At the election which was held on October 12 and 13, stubborn Maryland conservatism, whose roots reached far back to the colonial days, made its last desperate stand, and the constitution was ratified by a majority of only three hundred and seventy-five votes out of a total of nearly sixty thousand. But the result was accepted as decisive, and in due time the governor issued his proclamation, declaring the new constitution legally adopted.


Shaping of the Presidential Campaign—Criticisms of Mr. Lincoln—Chase's Presidential Ambitions—The Pomeroy Circular—Cleveland Convention—Attempt to Nominate Grant—Meeting of Baltimore Convention—Lincoln's Letter to Schurz—Platform of Republican Convention—Lincoln Renominated—Refuses to Indicate Preference for Vice-President—Johnson Nominated for Vice-President—Lincoln's Speech to Committee of Notification—Reference to Mexico in his Letter of Acceptance—The French in Mexico

The final shaping of the campaign, the definition of the issues, the wording of the platforms, and selection of the candidates, had grown much more out of national politics than out of mere party combination or personal intrigues. The success of the war, and fate of the Union, of course dominated every other consideration; and next to this the treatment of the slavery question became in a hundred forms almost a direct personal interest. Mere party feeling, which had utterly vanished for a few months in the first grand uprising of the North, had been once more awakened by the first Bull Run defeat, and from that time onward was heard in loud and constant criticism of Mr. Lincoln and the acts of his supporters wherever they touched the institution of slavery. The Democratic party, which had been allied with the Southern politicians in the interests of that institution through so many decades, quite naturally took up its habitual role of protest that slavery should receive no hurt or damage from the incidents of war, where, in the border States, it still had constitutional existence among loyal Union men.

On the other hand, among Republicans who had elected Mr. Lincoln, and who, as a partizan duty, indorsed and sustained his measures, Fremont's proclamation of military emancipation in the first year of the war excited the over-hasty zeal of antislavery extremists, and developed a small but very active faction which harshly denounced the President when Mr. Lincoln revoked that premature and ill-considered measure. No matter what the President subsequently did about slavery, the Democratic press and partizans always assailed him for doing too much, while the Fremont press and partizans accused him of doing too little.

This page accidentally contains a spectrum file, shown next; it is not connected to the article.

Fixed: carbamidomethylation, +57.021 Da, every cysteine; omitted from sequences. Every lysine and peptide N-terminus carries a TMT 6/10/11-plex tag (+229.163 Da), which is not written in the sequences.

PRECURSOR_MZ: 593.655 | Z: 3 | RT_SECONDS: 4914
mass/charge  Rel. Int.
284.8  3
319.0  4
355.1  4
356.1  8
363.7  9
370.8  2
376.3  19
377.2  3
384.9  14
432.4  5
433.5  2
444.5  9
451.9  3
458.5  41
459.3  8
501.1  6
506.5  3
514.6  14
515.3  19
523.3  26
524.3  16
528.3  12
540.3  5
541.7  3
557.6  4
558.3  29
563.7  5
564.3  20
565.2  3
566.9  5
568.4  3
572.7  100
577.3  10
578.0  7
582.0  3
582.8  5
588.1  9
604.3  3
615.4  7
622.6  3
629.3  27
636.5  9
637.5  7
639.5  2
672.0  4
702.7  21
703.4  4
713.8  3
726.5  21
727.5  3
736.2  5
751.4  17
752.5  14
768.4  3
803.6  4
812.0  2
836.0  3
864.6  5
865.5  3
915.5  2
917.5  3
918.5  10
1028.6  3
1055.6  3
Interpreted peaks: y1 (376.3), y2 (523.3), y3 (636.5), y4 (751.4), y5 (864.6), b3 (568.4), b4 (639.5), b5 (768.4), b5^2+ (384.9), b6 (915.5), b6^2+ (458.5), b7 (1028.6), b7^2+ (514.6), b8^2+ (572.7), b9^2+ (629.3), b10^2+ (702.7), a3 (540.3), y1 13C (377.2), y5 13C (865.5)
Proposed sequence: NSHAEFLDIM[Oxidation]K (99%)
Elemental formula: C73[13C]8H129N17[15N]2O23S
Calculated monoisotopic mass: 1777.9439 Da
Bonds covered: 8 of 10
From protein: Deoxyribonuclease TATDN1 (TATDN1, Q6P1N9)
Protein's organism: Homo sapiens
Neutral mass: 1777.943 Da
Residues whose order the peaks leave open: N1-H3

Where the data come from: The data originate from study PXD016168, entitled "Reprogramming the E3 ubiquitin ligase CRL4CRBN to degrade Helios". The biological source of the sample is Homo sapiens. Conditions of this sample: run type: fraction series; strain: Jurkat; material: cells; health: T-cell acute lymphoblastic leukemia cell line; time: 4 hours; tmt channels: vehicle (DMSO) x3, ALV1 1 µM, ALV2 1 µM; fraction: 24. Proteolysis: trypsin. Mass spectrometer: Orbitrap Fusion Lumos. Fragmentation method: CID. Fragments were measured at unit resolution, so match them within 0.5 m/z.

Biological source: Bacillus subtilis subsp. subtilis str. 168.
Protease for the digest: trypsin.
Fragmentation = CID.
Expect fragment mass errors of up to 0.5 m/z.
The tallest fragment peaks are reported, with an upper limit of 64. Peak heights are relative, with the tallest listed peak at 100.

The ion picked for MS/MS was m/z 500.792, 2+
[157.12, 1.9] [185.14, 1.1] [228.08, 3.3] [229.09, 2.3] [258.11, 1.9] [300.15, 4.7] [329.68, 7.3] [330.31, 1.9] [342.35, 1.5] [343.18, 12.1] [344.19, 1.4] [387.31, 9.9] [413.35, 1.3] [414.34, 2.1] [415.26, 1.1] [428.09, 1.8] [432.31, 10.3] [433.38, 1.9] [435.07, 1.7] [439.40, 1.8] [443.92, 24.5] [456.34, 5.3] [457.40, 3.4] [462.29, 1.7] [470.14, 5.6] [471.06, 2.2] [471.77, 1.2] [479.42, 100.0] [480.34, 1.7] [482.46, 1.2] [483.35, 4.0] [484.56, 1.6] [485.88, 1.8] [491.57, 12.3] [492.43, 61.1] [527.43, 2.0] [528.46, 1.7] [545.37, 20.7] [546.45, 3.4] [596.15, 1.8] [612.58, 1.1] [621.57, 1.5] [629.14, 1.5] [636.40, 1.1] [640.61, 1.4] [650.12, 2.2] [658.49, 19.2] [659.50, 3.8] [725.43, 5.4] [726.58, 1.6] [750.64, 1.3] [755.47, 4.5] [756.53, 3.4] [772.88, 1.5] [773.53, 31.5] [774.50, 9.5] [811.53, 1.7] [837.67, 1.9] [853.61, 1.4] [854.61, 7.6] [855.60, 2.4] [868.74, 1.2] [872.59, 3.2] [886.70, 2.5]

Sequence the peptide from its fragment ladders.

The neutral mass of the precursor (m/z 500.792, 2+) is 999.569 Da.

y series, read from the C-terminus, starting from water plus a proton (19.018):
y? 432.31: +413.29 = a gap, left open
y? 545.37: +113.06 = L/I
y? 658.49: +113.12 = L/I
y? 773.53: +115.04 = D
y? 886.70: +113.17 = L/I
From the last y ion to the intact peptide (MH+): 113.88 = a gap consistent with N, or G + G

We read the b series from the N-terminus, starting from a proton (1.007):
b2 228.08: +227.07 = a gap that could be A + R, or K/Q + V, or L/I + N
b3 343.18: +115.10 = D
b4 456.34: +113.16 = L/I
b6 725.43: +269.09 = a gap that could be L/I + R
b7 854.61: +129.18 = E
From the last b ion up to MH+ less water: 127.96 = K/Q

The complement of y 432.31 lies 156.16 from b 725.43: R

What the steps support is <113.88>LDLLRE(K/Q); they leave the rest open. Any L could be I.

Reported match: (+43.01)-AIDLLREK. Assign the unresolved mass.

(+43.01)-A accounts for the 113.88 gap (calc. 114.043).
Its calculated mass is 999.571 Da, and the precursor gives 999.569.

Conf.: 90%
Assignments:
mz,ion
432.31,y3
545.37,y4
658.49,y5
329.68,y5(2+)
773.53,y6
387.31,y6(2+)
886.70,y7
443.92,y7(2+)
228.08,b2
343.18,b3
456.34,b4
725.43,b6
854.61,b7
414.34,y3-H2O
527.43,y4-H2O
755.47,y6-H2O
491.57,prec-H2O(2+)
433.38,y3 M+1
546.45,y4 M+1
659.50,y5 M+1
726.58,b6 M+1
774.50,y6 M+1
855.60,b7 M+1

Meanwhile, personal considerations were playing their minor, but not unimportant parts. When McClellan was called to Washington, and during all the hopeful promise of the great victories he was expected to win, a few shrewd New York Democratic politicians grouped themselves about him, and put him in training as the future Democratic candidate for President; and the general fell easily into their plans and ambitions. Even after he had demonstrated his military incapacity, when he had reaped defeat instead of victory, and earned humiliation instead of triumph, his partizan adherents clung to the desperate hope that though they could not win applause for him as a conqueror, they might yet create public sympathy in his behalf as a neglected and persecuted genius.

The cabinets of Presidents frequently develop rival presidential aspirants, and that of Mr. Lincoln was no exception. Considering the strong men who composed it, the only wonder is that there was so little friction among them. They disagreed constantly and heartily on minor questions, both with Mr. Lincoln and with each other, but their great devotion to the Union, coupled with his kindly forbearance, and the clear vision which assured him mastery over himself and others, kept peace and even personal affection in his strangely assorted official family.

The man who developed the most serious presidential aspirations was Salmon P. Chase, his Secretary of the Treasury, who listened to and actively encouraged the overtures of a small faction of the Republican party which rallied about him at the end of the year 1863. Pure and disinterested, and devoted with all his energies and powers to the cause of the Union, he was yet singularly ignorant of current public thought, and absolutely incapable of judging men in their true relations He regarded himself as the friend of Mr. Lincoln and made strong protestations to him and to others of this friendship, but he held so poor an opinion of the President's intellect and character, compared with his own, that he could not believe the people blind enough to prefer the President to himself. He imagined that he did not covet advancement, and was anxious only for the public good; yet, in the midst of his enormous labors found time to write letters to every part of the country, protesting his indifference to the presidency, but indicating his willingness to accept it, and painting pictures so dark of the chaotic state of affairs in the government, that the irresistible inference was that only he could save the country. From the beginning Mr. Lincoln had been aware of this quasi-candidacy, which continued all through the winter Indeed, it was impossible to remain unconscious of it, although he discouraged all conversation on the subject, and refused to read letters relating to it. He had his own opinion of the taste and judgment displayed by Mr. Chase in his criticisms of the President and his colleagues in the cabinet, but he took no note of them.